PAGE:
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What our brains make us believe about bicyclists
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OUR CITY’S daily newspaper recently published a letter to the editor from a citizen who was troubled by encounters with cyclists riding the wrong way on Price Street. This is a common complaint and it’s one with which I sympathize.

I hate to see cyclists unnecessarily placing themselves at risk. Riding against traffic makes cyclists less visible to motorists at intersection and more vulnerable to collisions.

The letter writer also reported that when he made the wrong–way cyclists aware of their transgressions, they responded with impolite hand gestures. This squares with my experience. Unsolicited critiques of other people’s cycling or driving skills are seldom received graciously.

For instance, last month I was riding my bike on Price Street when a man in a Mercedes drove up behind me in the bike lane. He began blowing his horn and motioning for me to get out of the way.

I shouted, “You’re driving in a bike lane!” Instead of thanking me for my insight, he scowled at me. I took comfort in the fact that his passenger appeared to be completely mortified by his behavior.

But back to the letter and the point at which it takes an unfortunate turn. The driver warns that next time a wayward cyclist crosses his path, he claims, “I think I won’t stop.”

That’s right, cyclists. Even if he is able to stop in time, he might decide to run over you anyway.

Where do thoughts like this come from? And why do people feel comfortable publically expressing them?

Kevin Klinkenberg, an urban planner, had a similar question and wondered “if he’ll also do the same for drivers who violate rules?”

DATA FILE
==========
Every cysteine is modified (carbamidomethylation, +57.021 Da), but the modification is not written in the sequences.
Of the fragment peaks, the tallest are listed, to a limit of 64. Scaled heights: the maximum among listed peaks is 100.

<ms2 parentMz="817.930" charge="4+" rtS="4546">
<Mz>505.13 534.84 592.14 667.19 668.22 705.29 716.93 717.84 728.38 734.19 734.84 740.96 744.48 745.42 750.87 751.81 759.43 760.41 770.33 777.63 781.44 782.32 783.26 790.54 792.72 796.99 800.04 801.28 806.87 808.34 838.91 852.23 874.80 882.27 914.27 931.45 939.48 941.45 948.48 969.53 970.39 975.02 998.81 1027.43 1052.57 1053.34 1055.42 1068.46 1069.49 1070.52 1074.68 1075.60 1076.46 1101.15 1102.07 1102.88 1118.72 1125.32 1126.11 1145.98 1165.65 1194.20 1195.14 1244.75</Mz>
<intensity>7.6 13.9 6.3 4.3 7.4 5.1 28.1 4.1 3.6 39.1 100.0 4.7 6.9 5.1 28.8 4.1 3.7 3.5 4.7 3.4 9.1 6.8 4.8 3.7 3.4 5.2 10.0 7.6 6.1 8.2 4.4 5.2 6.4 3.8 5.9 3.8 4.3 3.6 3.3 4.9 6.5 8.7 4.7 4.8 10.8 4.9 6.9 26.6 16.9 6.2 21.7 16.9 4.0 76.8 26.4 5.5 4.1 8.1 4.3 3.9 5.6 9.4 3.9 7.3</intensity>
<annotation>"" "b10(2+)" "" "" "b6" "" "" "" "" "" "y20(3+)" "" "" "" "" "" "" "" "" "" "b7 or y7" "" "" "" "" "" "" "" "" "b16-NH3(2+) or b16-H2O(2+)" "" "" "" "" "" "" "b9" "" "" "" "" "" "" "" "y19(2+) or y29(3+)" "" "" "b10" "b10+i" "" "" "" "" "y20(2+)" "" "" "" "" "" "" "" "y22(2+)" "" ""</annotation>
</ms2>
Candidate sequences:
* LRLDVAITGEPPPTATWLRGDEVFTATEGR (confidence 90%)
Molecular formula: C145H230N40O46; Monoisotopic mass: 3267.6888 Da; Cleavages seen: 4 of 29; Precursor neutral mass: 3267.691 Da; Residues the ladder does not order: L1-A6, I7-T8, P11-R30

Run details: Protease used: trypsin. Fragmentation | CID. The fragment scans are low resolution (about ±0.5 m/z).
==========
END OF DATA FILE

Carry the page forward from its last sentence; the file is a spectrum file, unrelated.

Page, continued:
The answer to Klinkenberg’s question, of course, is no.

Tom Vanderbilt suggests “fundamental attribution error” distorts perceptions of cyclists. In a 2011 article in Outside called “Rage Against Your Machine,” he elaborates:

“When bicyclists violate a law, research has showed it is because, in the eyes of drivers, they are reckless anarchists; drivers meanwhile, are more likely to view the violation of a traffic law by another driver as somehow being required by the circumstances.”

There’s something else at work here and it has to do with the feeling of power and protection we enjoy behind the wheel. I’ve heard plenty of people complain about tourists driving the wrong way down one–way streets in Savannah, but I’ve never heard anyone suggest they would ram an oncoming car with theirs rather than taking evasive action. I’ve certainly never read a signed letter to the editor threatening to do so.

The reason for this is easy to understand: Purposely colliding with another car carries significant downsides. Purposely colliding with a bike, not so much.

This asymmetry of consequence emboldens those who think misbehaving cyclists (or pedestrians) ought to be taught a lesson. After all, there’s little chance of injury to the driver doing the “teaching.” No matter how badly they are disregarding the rules of the road, cyclists almost never endanger motorists.

In a much–discussed Slate article published in September, “Why You Hate Cyclists,” Jim Saksa posits that “inductive fallacy” (assigning the characteristics of a few individuals to an entire population) skews our thinking about cyclists:  “Now, you might be thinking to yourself that you’ve seen more than one or two suicidal cyclists in your day—that these roaches on two wheels are an infestation that’s practically begging to be squished underfoot...”

Inductive fallacy, Saksa suggests, combines with “the affect heuristic” (making quick decisions swayed by emotion) and is further cemented by “negativity dominance” (our proclivity to fixate on unpleasant events) to produce feelings of ill will towards cyclists that are often unfounded and frequently unreasonable.

In other words, our minds can play tricks on them and cause us to reach and hold on to irrational ideas.

Now, I realize it’s one thing to boast about the desire to show cyclists and pedestrians who’s boss and an entirely different thing to act on these impulses. Nonetheless, we must recognize that some people intentionally hurt and kill cyclists and pedestrians.

Even if most warnings of automotive aggression are hyperbolic, presumably the case with the letter that prompted this column, it’s important to learn from these examples.

We must acknowledge that such feelings may lurk in all of us and find ways to overcome them so we can all reach our destinations safely.

John Bennett is vice chairman of he Savannah Bicycle Campaign.